The Basics Of A Telescoping Hydraulic Cylinder
Hydraulic cylinders are used to pull or push extremely heavy loads in a wide range of different applications. However, there is one basic restriction with a standard type of cylinder, and this is the stroke length or the distance that the lift or push can occur.
As the rod has to fit in the body of the cylinder, the extended length of the rod will always be shorter than the length of the body of the cylinder. To address this issue and to allow for a much longer stroke length, a telescoping hydraulic cylinder can be used.
Through the use of the telescoping cylinder, the stroke length of the cylinder can be extended up to 20 to 40 percent over the length of the standard type of cylinder. This allows for a smaller length of the cylinder to allow for a longer output stroke without reducing the load weight.
Considerations with Design
Designing a telescoping hydraulic cylinder requires expertise and understanding of the force and pressure issues created when extending the rod. This is essential to prevent the telescoping rod from bending, buckling or twisting as it extends out of the cylinder housing.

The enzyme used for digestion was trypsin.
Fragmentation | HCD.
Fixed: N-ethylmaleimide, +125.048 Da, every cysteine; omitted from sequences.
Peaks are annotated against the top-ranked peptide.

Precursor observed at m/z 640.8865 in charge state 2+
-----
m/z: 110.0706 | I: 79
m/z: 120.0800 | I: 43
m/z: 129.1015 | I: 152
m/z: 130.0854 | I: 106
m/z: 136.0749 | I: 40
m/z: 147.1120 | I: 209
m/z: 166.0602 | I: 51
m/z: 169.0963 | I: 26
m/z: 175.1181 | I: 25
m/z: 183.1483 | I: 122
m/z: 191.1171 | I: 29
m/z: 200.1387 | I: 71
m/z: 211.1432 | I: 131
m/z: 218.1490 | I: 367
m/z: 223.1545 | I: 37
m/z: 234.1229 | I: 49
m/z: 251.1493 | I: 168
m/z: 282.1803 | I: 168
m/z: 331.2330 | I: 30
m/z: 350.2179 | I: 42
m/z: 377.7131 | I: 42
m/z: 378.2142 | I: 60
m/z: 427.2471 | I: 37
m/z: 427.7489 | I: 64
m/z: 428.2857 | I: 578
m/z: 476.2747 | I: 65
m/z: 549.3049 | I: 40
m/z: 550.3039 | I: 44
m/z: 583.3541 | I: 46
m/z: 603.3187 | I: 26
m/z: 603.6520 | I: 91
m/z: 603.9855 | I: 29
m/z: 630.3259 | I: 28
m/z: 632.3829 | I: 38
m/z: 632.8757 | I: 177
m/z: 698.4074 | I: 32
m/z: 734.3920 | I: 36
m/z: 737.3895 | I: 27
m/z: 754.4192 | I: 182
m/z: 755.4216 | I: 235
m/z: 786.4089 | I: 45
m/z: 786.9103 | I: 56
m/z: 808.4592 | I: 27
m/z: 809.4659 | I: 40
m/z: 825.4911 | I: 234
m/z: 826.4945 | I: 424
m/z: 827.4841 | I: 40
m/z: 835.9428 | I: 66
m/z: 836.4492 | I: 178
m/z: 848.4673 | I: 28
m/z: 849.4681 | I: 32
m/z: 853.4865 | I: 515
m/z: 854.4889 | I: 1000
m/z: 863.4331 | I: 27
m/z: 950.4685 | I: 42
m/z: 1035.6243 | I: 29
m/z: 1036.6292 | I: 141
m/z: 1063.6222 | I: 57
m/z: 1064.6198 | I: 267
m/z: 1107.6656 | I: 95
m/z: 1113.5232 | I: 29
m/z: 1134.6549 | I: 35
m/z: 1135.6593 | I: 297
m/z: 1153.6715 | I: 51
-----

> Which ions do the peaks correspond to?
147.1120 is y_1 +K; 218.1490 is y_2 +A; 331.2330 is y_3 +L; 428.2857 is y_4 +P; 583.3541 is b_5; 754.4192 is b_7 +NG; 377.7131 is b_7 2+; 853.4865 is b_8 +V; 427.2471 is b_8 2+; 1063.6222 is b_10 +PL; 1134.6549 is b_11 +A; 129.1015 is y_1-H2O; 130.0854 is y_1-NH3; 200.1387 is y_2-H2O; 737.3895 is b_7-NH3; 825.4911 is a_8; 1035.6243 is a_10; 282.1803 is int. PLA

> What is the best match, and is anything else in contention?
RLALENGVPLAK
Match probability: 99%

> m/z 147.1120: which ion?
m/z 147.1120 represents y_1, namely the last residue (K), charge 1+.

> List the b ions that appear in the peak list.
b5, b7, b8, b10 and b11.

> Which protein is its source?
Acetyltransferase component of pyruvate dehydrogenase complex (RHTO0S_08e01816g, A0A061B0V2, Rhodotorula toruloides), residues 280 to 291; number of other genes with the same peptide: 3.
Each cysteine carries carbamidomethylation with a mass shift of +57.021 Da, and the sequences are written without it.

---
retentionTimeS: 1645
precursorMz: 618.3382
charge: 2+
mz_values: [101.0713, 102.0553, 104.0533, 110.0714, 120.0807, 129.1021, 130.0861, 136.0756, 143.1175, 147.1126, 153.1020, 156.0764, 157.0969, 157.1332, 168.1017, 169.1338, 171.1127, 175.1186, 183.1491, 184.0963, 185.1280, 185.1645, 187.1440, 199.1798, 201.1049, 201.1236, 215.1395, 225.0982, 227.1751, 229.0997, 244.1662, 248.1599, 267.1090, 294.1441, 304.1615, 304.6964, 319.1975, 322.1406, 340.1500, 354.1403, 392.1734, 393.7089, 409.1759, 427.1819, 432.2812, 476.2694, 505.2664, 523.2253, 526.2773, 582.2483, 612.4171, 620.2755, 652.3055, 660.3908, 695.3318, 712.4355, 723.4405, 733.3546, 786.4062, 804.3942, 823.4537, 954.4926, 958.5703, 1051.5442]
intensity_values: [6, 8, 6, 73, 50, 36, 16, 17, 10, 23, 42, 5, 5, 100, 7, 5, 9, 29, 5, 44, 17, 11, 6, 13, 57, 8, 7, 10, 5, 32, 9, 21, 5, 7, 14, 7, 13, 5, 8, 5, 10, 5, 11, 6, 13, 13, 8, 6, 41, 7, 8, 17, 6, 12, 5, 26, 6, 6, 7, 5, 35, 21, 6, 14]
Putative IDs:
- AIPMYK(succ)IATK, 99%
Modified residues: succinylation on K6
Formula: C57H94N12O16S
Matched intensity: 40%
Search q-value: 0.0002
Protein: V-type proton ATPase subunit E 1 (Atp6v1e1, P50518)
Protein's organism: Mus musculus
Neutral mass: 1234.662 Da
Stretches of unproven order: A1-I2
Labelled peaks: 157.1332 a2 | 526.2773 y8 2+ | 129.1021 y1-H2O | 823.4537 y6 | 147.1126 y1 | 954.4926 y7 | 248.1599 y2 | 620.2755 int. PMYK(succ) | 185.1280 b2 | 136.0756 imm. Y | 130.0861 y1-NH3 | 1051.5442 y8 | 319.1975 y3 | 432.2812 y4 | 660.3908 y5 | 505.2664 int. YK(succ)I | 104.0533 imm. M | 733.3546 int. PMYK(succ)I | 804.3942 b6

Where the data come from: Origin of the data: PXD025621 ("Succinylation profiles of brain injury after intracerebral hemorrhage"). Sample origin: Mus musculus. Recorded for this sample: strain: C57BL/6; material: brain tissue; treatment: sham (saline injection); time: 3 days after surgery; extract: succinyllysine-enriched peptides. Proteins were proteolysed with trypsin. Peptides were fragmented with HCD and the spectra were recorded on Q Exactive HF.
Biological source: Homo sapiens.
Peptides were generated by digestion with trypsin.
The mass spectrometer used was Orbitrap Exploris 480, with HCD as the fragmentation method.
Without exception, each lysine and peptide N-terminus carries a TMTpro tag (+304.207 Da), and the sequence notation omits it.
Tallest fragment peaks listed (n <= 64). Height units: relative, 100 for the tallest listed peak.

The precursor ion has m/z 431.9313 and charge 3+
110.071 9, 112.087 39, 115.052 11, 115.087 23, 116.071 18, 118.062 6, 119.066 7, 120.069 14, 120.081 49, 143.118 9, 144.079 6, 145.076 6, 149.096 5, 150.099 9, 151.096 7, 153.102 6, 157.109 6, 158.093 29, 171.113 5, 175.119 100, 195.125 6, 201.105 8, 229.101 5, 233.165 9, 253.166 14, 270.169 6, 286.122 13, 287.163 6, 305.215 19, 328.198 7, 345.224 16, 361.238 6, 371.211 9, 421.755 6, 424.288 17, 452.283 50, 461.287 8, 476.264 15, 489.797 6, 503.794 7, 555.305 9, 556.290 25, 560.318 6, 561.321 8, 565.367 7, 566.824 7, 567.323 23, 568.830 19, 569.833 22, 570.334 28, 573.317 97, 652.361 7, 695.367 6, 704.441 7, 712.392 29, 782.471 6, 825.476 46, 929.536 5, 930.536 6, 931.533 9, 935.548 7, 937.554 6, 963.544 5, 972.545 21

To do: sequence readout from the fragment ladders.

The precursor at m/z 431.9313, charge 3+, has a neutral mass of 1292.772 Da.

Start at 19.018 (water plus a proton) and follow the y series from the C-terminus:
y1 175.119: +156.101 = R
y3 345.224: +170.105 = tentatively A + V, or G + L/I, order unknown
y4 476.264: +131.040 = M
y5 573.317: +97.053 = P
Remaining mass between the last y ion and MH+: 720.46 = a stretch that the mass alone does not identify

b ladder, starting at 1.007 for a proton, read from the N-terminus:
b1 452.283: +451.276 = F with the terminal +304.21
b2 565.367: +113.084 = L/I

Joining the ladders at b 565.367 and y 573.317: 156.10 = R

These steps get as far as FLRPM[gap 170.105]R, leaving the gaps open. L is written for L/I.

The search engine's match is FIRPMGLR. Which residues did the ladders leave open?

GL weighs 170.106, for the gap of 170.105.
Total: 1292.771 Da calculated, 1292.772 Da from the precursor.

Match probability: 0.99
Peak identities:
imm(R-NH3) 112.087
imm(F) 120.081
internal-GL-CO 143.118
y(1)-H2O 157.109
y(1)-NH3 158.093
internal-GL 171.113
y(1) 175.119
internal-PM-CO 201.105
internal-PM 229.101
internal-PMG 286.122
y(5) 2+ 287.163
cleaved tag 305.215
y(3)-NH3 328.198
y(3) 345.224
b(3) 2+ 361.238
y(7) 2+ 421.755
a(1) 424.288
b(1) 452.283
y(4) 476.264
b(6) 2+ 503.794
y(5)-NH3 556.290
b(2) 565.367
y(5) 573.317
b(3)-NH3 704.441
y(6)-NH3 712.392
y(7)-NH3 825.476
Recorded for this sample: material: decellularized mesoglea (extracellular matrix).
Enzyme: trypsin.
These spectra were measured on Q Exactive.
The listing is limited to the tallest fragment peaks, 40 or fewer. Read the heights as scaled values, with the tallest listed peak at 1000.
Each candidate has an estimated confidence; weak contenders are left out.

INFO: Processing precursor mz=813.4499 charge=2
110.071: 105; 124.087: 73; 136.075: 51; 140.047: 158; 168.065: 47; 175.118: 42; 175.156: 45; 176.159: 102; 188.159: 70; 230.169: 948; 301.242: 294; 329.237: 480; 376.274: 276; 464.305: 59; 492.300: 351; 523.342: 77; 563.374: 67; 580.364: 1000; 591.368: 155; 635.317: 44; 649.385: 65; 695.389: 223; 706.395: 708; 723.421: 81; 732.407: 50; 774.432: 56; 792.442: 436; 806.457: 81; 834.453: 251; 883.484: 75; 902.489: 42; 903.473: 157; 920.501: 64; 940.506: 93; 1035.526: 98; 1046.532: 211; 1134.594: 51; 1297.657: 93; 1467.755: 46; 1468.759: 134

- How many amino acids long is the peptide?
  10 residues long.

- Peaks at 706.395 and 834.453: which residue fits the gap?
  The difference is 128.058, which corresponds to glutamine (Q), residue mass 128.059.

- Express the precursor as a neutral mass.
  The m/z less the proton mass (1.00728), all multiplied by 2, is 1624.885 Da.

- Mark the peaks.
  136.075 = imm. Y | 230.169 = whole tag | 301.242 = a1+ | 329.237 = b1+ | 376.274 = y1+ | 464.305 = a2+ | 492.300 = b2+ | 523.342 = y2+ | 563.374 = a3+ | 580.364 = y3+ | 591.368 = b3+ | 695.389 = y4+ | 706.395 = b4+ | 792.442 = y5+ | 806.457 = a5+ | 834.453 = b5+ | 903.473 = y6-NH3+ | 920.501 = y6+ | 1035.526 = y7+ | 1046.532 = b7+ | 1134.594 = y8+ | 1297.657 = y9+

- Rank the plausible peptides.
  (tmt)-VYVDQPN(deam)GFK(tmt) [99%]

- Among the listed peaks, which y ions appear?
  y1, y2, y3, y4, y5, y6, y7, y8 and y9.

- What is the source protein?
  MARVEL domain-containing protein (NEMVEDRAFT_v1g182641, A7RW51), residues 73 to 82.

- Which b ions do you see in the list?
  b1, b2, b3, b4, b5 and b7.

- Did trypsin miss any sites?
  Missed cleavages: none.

The design of all telescoping cylinders is from a larger tube to a smaller tube, with the smaller tube farthest from the cylinder when extended. The smaller tubes, which are correctly known as stages, nestle into each other in the cylinder housing when in the retracted position.
The choice of the size of the stages, including the barrel or the largest base of the telescoping system, has to be carefully considered based on the weight of the load and the distance of the stroke. There also has to be a correct fit with all stages to prevent friction from working against the ability to lift.
Options to Think About
There are both single and double acting telescoping hydraulic cylinder options available. Single acting cylinders use one hydraulic hose to provide pressure at the bottom of the cylinder to cause a force to lift the stages and the load. Gravity and weight then allow for the retraction without the need for additional pressure.
A double acting telescoping cylinder uses two hoses from the pump that alternate the flow of the hydraulic fluid to the bottom and the top of the cylinder, allowing for extensions and retraction of the cylinder under the control of the equipment operator.